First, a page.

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Introduction to First Aid

What is first aid?

First aid is emergency help given to an injured or suddenly ill person using readily available
materials. A person who takes charge of an emergency scene and gives first aid is called a first
aider. The injured or ill person is called a casualty.

The three priorities of first aid, in order of importance, are,

• Preserve life
• Prevent the illness or injury from becoming worse
• Promote recovery

What can a first aider do?


First-aiders do not diagnose or treat injuries or illnesses (except, perhaps when they are very minor) this is what medical doctors do. A first aider suspects injuries and illnesses and gives first-aid at the scene. Besides giving first aid, it is important to:


• Protect the casualty’s belongings
• Keep unnecessary people away
• Reassure family or friends of the casualty
• Clean up the emergency scene and work to correct any unsafe conditions that may have caused the injuries in the first place


First-aiders within a workplace may have obligations and protections under federal, provincial, and territorial legislation regarding administering medications. Refer to federal, provincial, or territorial legislation and regulations for the requirements in your area.
When assisting with medications, the first aider should check the label and ensure the
following “5-rights” are met:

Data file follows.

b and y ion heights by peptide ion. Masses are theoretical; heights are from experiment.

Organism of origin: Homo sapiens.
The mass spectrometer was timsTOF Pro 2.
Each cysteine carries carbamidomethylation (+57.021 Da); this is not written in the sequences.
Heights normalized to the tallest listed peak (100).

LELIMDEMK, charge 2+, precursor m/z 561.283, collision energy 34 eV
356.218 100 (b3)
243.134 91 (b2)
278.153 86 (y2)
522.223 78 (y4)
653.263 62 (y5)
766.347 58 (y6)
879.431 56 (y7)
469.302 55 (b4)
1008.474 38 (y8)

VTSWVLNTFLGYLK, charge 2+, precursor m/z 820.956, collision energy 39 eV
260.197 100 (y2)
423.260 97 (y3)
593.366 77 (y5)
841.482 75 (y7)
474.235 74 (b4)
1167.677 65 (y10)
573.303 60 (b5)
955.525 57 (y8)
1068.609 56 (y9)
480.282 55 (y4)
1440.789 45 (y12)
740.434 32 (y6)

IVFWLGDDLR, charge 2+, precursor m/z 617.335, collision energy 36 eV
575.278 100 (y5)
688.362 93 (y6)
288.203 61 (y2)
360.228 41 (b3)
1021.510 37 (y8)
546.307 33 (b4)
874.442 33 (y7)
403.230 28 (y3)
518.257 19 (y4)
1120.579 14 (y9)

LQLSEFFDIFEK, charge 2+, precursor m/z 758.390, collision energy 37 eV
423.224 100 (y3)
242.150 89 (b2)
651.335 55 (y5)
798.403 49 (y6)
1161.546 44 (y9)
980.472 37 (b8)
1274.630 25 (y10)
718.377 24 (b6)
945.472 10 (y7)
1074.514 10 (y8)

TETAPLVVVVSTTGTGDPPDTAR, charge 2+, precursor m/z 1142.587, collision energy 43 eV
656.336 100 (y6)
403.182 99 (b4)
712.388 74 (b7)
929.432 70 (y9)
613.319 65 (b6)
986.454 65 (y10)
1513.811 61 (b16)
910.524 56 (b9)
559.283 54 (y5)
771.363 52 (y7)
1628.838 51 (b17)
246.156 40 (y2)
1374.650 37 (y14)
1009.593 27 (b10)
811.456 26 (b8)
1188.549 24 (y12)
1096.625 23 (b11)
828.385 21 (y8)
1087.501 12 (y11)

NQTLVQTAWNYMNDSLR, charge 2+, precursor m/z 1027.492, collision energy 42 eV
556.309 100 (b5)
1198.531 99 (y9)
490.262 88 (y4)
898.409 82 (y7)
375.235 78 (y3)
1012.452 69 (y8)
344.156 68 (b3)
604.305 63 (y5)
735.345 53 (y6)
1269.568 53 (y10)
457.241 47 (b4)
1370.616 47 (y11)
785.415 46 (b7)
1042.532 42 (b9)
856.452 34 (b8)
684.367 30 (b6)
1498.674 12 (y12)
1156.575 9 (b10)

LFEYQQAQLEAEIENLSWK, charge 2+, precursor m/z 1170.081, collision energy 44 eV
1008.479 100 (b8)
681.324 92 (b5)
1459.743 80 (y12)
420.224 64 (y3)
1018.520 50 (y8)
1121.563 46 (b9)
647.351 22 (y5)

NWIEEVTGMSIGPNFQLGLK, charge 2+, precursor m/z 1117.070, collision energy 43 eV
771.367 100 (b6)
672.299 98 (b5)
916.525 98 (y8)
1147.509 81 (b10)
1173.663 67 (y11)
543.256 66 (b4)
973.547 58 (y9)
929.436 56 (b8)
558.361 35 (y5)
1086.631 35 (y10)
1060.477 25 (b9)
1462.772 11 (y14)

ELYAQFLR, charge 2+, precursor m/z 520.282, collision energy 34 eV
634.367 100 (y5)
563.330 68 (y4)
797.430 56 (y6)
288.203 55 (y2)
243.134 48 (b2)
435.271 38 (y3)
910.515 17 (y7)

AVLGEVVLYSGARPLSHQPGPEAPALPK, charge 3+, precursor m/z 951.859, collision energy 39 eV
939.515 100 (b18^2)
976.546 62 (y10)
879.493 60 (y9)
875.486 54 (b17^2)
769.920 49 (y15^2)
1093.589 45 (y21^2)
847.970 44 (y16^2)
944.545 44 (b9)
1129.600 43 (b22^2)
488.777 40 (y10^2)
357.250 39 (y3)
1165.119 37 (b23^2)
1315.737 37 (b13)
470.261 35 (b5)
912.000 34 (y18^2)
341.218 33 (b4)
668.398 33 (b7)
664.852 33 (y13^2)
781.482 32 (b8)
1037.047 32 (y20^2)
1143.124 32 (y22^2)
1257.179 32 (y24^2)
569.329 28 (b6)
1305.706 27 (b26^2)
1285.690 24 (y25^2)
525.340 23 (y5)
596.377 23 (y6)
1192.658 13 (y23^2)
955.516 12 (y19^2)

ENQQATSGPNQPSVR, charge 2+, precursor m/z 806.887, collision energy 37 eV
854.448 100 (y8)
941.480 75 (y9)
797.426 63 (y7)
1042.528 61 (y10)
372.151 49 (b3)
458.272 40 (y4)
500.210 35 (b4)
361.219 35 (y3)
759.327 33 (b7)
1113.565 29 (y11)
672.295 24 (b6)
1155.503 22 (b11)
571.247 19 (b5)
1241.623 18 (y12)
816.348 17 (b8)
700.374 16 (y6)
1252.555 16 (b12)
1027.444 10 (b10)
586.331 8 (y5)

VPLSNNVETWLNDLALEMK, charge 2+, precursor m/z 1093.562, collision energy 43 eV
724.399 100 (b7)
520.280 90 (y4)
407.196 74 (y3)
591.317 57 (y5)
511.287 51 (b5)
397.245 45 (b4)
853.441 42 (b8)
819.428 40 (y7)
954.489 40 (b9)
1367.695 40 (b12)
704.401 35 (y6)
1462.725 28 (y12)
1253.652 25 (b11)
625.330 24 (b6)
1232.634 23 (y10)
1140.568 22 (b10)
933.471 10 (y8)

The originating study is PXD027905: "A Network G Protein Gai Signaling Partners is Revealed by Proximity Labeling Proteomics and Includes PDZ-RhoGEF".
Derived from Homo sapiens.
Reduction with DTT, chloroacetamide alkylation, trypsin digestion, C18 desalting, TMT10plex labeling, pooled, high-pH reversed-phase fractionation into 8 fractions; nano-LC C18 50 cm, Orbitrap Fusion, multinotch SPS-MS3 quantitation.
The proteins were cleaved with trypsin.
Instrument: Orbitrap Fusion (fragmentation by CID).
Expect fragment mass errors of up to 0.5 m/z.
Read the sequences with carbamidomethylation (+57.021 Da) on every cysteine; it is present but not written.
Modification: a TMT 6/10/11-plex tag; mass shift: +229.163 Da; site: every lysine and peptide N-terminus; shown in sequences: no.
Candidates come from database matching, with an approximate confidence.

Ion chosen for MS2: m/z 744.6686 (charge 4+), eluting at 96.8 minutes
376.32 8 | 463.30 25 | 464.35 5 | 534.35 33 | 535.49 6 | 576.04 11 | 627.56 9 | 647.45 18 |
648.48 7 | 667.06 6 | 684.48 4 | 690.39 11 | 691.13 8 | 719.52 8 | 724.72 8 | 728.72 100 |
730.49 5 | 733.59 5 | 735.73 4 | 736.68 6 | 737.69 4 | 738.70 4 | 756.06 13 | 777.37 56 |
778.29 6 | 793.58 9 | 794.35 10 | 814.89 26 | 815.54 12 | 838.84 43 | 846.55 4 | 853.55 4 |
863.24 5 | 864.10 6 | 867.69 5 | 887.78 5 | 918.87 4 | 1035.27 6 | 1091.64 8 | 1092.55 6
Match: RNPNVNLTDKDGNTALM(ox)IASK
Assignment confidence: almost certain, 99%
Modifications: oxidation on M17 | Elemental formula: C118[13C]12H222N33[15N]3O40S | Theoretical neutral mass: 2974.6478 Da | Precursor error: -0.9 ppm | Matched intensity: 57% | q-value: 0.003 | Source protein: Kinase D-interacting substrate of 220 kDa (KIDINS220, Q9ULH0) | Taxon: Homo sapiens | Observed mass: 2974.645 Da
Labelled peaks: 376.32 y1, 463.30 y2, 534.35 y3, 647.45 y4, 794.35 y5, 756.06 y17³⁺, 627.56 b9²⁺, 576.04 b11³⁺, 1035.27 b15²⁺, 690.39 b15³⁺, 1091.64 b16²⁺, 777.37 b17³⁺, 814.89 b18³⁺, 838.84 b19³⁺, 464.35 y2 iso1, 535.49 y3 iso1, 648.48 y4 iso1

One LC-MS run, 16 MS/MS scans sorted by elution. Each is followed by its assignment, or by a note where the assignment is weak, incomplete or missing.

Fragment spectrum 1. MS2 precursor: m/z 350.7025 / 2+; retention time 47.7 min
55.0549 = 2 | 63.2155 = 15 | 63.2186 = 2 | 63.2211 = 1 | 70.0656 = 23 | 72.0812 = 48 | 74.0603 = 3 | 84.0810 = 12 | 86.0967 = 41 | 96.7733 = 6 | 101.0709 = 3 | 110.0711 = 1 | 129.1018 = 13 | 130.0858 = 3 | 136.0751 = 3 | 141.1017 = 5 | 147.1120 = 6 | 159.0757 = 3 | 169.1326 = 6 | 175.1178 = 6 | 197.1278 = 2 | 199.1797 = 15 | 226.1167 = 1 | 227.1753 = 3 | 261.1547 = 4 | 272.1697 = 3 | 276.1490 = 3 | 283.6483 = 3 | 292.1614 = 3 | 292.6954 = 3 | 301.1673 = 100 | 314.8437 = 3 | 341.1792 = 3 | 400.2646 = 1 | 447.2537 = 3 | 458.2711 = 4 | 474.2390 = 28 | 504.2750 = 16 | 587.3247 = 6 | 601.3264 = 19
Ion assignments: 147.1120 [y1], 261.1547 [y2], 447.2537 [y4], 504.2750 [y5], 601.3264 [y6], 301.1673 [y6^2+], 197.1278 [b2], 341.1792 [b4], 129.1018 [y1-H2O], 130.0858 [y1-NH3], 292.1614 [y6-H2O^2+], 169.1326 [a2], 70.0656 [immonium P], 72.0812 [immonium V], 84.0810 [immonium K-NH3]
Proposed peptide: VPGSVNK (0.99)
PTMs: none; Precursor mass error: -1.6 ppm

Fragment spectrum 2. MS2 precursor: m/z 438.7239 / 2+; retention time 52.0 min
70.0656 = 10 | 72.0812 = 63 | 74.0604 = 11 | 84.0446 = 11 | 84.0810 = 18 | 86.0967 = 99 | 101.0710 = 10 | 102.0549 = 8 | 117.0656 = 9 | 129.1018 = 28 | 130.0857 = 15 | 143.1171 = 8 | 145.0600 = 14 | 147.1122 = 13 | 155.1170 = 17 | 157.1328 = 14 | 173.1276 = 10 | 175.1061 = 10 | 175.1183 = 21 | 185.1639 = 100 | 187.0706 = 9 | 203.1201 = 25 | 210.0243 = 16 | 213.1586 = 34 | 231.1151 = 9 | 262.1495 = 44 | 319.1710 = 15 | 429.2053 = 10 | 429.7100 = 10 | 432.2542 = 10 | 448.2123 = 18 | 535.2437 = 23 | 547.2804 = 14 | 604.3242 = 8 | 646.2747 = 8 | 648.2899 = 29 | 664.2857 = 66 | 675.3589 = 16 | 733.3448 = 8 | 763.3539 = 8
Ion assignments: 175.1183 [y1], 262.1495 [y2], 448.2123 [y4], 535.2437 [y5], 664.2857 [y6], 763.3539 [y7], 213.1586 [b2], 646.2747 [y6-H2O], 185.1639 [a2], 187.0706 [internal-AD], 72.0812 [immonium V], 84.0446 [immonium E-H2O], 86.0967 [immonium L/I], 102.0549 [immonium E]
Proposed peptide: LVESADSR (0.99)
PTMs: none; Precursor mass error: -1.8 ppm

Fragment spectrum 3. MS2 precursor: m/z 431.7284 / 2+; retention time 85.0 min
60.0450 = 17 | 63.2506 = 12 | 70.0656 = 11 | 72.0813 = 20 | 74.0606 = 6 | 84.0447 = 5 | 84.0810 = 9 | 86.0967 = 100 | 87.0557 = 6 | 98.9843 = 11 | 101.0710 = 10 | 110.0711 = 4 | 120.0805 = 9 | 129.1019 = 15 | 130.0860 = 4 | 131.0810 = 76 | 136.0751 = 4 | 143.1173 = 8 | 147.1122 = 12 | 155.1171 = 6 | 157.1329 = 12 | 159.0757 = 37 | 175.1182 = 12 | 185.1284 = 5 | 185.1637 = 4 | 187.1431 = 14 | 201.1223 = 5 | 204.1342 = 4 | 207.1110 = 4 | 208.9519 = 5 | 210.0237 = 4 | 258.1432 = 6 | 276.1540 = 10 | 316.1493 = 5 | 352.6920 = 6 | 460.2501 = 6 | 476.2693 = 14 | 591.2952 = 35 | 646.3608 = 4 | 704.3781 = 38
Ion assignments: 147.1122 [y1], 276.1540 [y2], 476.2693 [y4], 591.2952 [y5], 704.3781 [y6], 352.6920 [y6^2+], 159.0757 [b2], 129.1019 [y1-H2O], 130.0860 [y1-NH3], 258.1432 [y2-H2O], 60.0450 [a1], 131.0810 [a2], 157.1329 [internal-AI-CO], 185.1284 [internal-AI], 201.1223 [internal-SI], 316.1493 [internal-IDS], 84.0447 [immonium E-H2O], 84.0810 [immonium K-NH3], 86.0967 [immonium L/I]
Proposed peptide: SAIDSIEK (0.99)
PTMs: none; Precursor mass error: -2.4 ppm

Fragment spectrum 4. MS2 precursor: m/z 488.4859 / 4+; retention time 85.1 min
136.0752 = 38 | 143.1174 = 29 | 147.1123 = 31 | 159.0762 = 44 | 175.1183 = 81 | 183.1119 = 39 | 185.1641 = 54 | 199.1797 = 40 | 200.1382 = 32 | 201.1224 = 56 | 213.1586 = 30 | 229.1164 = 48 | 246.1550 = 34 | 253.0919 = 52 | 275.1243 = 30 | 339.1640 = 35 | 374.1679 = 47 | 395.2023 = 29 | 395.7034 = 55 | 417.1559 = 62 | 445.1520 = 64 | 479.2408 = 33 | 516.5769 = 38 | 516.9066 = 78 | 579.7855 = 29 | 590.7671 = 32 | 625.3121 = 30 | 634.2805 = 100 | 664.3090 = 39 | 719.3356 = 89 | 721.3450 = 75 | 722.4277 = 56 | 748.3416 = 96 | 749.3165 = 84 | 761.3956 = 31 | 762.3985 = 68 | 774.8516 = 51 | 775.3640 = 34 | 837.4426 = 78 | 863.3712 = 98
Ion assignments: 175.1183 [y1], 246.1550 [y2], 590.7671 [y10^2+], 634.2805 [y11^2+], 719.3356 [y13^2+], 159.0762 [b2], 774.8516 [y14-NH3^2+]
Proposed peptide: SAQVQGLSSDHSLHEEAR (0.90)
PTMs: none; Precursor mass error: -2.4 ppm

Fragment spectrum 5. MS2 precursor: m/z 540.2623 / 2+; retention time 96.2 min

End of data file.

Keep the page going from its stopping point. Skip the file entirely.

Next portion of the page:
• Right Person – the name of the casualty is the name on the medication
• Right Medication – is this the right medication for this situation?
• Right Amount – what are the dosing instructions
• Right Method – how is this medication to be taken? (By mouth, inhaled,
etc.)
• Right Time – is this the right time to take this medication


A casualty’s age in first ai
d and CPR

The procedures related to the provision of first aid and cardiopulmonary resuscitation (CPR) differ in some ways, depending on the age and size of the casualty.

In first aid and CPR:
• An infant casualty is under one year old
• A child casualty is from age one to age eight
• An adult casualty is over eight years of age

It is important to recognize that these ages are guidelines. The size of the casualty must be considered.

Signs and symptoms and mechanism of injury

When referring to injuries, first aiders need to understand the signs and symptoms.

  1. A sign is something we can see, feel, hear, or smell (e.g. bleeding, bruising, agonal breathing, skin discoloration).
  2. A symptom is something the casualty is feeling (e.g. nauseous, weakness, pain) and must tell you.

Mechanism of injury encompasses both what happened to the casualty, and how the injury has affected the casualty. It identifies the cause of the injury. Mechanisms of injury that require an ambulance right away:

• A fall from 6.5 meters (20 feet) or more
• A vehicle collision with signs of a severe impact
• Severe damage to the inside of the vehicle, a bent steering wheel, or a broken windshield
• Casualty was thrown from a vehicle
• The vehicle has rolled over
• Casualty was struck by a vehicle
• Crush injuries


When any of these mechanisms are apparent, call an ambulance as soon as you can. When we
understand the cause of the injury, we are able to predict what injuries may be present and what
injuries are not likely, even in situations in which there are no visible signs of injury and/or the casualty is unable to describe their symptoms.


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Created : Nov 22, 2019 05:46am
Last updated : May 27, 2024 01:29pm